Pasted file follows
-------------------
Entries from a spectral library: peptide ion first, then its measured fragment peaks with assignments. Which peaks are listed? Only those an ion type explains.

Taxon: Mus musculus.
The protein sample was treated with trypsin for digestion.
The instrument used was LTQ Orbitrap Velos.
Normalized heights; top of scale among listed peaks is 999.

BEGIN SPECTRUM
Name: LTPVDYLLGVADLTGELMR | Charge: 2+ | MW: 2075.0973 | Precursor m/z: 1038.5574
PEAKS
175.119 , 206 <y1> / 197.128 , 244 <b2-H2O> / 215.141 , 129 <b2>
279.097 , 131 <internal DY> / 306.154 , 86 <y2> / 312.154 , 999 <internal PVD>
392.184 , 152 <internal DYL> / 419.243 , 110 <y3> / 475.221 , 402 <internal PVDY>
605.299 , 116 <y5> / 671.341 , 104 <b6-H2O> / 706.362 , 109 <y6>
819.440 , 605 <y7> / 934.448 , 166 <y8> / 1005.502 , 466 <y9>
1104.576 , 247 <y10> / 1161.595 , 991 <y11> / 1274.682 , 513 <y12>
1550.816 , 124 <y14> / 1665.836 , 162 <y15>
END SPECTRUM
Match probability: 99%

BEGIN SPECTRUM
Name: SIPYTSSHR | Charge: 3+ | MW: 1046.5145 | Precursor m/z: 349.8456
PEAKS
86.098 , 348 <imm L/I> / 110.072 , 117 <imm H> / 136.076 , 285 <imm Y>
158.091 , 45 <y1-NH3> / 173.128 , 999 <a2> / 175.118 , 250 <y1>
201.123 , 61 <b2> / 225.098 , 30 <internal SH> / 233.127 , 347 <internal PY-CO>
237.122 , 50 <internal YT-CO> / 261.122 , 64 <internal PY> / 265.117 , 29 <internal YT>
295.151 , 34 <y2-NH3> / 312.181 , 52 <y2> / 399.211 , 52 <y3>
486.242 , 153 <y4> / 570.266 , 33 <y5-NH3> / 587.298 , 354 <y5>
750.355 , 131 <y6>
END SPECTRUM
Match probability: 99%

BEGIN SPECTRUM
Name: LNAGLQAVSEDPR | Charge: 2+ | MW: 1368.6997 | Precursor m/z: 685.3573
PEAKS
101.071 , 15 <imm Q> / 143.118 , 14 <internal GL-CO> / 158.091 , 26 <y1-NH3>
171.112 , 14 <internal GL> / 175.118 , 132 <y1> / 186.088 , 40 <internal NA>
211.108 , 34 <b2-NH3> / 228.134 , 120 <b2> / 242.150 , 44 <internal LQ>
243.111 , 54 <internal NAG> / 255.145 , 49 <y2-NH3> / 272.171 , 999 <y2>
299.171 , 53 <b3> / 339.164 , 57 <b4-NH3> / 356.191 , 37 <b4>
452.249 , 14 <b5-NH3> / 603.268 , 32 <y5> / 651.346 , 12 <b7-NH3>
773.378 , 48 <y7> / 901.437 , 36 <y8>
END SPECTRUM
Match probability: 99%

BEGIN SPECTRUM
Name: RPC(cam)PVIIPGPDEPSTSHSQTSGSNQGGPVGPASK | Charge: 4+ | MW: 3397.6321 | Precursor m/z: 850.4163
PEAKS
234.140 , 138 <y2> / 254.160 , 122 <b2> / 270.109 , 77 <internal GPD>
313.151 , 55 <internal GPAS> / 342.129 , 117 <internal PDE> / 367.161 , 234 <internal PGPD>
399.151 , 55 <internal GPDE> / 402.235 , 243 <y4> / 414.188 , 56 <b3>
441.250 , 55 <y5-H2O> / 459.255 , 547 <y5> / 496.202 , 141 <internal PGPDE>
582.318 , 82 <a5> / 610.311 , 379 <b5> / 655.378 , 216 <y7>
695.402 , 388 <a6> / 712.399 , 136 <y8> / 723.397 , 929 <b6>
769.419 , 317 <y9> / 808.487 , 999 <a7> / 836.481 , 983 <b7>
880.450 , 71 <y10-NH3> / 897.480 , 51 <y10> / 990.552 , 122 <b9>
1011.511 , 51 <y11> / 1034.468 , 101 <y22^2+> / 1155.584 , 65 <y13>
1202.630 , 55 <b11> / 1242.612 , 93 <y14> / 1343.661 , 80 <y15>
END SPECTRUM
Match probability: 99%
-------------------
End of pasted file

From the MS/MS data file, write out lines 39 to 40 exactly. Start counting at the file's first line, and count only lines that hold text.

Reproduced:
773.378 , 48 <y7> / 901.437 , 36 <y8>
END SPECTRUM